Wood And Stone by Tara Nevins

If you like the fiddle, in almost all it’s various forms, and want to wade into something with country, old time, zydeco, cajun, and maybe even some bluegrass touches, you couldn’t do better than to start with this CD.

After being a founding member of the Heartbeats and a long and continuing stint with Donna the Buffalo, Tara Nevins released her first CD 13 years ago, which was strong on old time and bluegrass (this would be another great addition to your music collection). On this one she ranges a bit farther afield, but her roots are so strong you never feel the music is wandering, the tunes interweave and masterfully fit together.

Yes, there’s the Hearbeats sound here who make a guest appearance and the DTB sound with Jim Lauderdale. These are songs that would fit right in on country radio and not be out of place on a rock station. While a number of songs are of heartbreak and broken relationships, Tara manages a bluegrass trick–if you miss the lyrics you might just think they’re happy tunes.

[sc_embed_player fileurl=”http://hvbluegrass.org/wp-content/uploads/Audio/taranevinstbotdgb.mp3″]

“The Beauty Of The Days Gone By”

10 of the 13 songs on the album are originals. Tara opens with “Wood And Stone” which channels memories of everyone’s childhood. “All I Ever Needed” comes out as a Cajun-Country toe-tapper. “You’re Still Driving That Truck” opens with a rock-and-roll guitar riff and then settles into a gritty country take on what guys are looking for. “Snowbird” is as close to a ballad as Tara gets on this album–you can feel her soul soaring! “Nothing Really” is a fiddle driven instrumental hoe-down. “What Money Cannot Buy” and “The Wrong Side” are two different versions on “I’ve been wronged” songs, the latter being one of the most upbeat sounding takes on breaking up that I’ve ever heard. “Stars Fell On Alabama” is Tara’s version of an old standard, while “Tennessee River” sounds like she’s written a new standard. The album ends on a cover of Van Morrison’s “Beauty Of Days Gone By” with feelings that bookend wonderfully with “Wood And Stone” at the start.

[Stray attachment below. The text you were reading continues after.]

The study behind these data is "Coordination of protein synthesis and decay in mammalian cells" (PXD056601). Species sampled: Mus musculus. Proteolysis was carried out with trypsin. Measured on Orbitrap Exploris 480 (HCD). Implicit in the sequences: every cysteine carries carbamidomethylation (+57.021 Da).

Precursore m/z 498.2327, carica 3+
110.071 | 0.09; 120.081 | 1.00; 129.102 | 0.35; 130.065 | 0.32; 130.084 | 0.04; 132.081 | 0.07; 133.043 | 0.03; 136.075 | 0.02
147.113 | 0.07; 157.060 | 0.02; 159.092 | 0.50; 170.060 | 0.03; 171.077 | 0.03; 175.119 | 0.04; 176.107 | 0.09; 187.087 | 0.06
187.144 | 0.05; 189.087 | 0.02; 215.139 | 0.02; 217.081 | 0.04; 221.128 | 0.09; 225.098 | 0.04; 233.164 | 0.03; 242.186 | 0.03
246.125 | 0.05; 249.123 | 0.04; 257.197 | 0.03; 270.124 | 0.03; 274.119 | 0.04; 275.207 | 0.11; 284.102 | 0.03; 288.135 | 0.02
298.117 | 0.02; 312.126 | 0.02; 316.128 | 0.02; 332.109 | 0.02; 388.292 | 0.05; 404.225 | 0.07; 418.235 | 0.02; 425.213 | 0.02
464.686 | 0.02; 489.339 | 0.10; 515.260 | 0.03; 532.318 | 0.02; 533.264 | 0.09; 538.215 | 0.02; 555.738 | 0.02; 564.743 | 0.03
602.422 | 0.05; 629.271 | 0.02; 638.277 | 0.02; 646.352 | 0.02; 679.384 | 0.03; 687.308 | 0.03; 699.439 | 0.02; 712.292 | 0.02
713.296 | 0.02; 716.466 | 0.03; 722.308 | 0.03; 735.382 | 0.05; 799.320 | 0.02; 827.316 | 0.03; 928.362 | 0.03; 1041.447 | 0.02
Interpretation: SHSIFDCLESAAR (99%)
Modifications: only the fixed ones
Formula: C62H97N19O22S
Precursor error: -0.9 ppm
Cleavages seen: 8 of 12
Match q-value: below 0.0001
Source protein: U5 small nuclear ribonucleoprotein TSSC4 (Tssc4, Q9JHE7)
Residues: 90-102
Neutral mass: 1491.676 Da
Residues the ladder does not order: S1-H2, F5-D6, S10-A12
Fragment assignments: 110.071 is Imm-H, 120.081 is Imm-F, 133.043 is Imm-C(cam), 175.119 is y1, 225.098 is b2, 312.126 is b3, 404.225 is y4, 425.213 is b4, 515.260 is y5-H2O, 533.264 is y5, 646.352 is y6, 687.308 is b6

Tara’s voice and fiddle are in fine form throughout, and her band does an outstanding job of backing her up, I’m more than happy to add this to my music collection!

Being familiar with Tara’s background I expected nothing other than an excellent album, but sometimes surprises await. She scored Larry Campbell as producer, hot off two Grammy award-winning albums (Dirt Farmer and Electric Dirt) for Levon Helm and renowned for his work with Bob Dylan. The album was also recorded in Levon’s studio. Levon guests on two tracks. Larry has taken Tara’s music to an entirely higher level, if this doesn’t turn into an award winner they’ll have been cheated!


Sugar Hill Records

Leave a Reply

Your email address will not be published. Required fields are marked *